Surrounded by iron ore deposits, the towns of Wabush and Labrador City have little choice but to grow up, instead of out.
But that's creating concern for firefighters, who say they don't have the best equipment to fight blazes in the taller buildings that are going up in western Labrador.
Specifically, they point to the lack of a ladder truck to attack fires from above a structure, instead of fighting them from a roof that could collapse at any second.
It was an issue flagged by Labrador City fire Chief Joe Power in the wake of a devastating blaze in November 2012 which destroyed a four-storey apartment building that was under construction and nearly complete.
While no one was hurt, the sudden loss of more than 100 potential apartments was a big blow for a region that continues to experience a severe housing crunch.
At the time, Power commended the combined efforts of volunteer firefighters from Labrador City and Wabush, as well as local mining companies.
But he was certain then, and now, that a ladder truck would've make a big difference.
He hopes one arrives soon.
"It's not out of the question. We're hoping down the road to acquire one, either through regionalization of fire services or we'll have to look at some other means of getting one," Power said.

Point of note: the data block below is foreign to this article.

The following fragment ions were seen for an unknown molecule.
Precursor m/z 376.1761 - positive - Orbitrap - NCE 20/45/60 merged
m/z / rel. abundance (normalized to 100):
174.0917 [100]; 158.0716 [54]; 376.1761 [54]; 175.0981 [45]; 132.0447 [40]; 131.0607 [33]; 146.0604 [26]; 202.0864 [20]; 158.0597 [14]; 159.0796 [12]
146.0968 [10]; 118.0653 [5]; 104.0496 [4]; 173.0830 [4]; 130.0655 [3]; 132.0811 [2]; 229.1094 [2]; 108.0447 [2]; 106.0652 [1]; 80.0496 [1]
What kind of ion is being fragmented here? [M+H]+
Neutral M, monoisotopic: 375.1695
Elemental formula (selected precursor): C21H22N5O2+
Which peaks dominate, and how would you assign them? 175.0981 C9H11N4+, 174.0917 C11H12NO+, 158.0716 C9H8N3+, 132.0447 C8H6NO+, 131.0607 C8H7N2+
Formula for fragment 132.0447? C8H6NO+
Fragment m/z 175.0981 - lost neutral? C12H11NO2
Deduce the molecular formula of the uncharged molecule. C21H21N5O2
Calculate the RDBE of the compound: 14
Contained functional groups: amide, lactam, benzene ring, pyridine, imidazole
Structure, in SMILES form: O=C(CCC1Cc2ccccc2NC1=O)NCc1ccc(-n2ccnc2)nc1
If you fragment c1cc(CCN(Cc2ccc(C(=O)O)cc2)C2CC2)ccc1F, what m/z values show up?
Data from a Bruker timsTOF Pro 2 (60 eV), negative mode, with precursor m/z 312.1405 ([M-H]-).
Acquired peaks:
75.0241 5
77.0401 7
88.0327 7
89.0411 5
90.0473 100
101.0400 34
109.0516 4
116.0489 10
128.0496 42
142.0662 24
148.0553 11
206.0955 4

Wabush and Labrador City are exploring their options through a study that's expected to cost about $100,000. It will look at a combined, regional model for western Labrador fire and emergency services. It could also include a partnership with area mining companies.
Labrador West does have an agreement in place with the Iron Ore Company of Canada for access to "Big Red," IOC's huge OshKosh fire truck which can be called on for major fires, but it's not always available on demand.
Power says a ladder truck would also be useful for regular calls.
"There's lots of other reasons," he said. "Communities outside use them for bungalow fires. Firefighters don't have to get on the roof. They can work from the platforms of ladder trucks and be much safer."